One of the biggest worries paralympians have is sustaining injuries in areas where they won't be able to feel it. After all, if they don't even know they're injured, they might end up bleeding to death. That's why a group of students from London's Imperial College and The Royal College of Art have teamed up to create Bruise pants, which show paralympians where they're injured and how severe it is. The designers sewed pressure-sensitive films made by Fuji onto a pair of Lycra leggings, marking vital points where injuries would be most damaging. In the event that any of those areas sustain impact damage, the film develops a red stain similar to blood seeping through cloth. If the color's showing up as a deep, dark magenta, that means it's time to stop and find the medics.
In order to provide users a guide on how to distinguish minor scrapes from major injuries, the students tested the film out by draping some over animal bones and subjecting them to repeated blows. Their efforts resulted in the current prototype, which is especially useful for athletes who play wheelchair basketball, sit skiing and motor racing (in fact, it just debuted at the Silverstone Circuit). In the future, the developers hope to make a full suit that will be more useful for other sports -- even ones played by able-bodied athletes. As Paralympian Talan Skeels-Piggins (who've worked closely with the students to develop the Bruise pants) told Wired UK:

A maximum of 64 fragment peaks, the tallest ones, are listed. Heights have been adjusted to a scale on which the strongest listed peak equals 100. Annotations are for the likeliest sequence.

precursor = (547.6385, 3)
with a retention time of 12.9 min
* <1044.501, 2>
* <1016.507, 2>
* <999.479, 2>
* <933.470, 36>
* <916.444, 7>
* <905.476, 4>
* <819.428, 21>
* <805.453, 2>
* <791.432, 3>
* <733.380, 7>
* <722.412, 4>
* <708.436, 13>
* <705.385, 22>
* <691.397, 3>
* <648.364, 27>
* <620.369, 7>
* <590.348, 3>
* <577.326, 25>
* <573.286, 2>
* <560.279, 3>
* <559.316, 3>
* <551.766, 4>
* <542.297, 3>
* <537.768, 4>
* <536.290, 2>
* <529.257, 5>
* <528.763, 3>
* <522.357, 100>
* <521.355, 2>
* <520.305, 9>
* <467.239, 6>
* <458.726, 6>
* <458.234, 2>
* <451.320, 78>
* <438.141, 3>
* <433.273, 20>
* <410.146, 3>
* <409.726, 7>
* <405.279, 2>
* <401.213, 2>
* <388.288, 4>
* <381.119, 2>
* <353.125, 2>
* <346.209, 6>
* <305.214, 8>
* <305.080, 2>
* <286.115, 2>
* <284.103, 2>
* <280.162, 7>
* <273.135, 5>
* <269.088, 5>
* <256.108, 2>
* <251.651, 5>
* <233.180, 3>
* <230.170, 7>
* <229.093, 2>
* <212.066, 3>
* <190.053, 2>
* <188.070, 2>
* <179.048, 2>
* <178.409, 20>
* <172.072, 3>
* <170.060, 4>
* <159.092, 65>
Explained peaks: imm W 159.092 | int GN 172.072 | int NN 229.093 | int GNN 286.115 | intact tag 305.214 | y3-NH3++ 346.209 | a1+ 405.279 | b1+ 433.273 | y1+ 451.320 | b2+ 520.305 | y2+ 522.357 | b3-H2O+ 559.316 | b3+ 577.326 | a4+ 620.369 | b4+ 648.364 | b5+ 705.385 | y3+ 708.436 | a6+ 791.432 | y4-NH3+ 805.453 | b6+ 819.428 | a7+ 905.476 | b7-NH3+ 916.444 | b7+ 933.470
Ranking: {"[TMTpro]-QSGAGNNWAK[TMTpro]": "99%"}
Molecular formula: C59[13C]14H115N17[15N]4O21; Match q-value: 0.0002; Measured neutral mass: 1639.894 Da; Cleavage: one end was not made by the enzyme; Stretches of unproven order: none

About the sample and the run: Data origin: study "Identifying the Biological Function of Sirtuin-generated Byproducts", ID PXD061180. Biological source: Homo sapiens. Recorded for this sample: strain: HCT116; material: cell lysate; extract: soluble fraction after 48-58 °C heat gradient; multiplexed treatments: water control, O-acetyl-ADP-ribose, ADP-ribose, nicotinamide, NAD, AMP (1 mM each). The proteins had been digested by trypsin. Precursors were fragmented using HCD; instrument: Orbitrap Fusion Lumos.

It could be used by any able-bodied athlete that is involved in activity where blunt force trauma could cause injury. Athletes are renowned for going through the pain barrier, and that also includes training with fractured bones that could either fail catastrophically or cause long term damage to the athlete.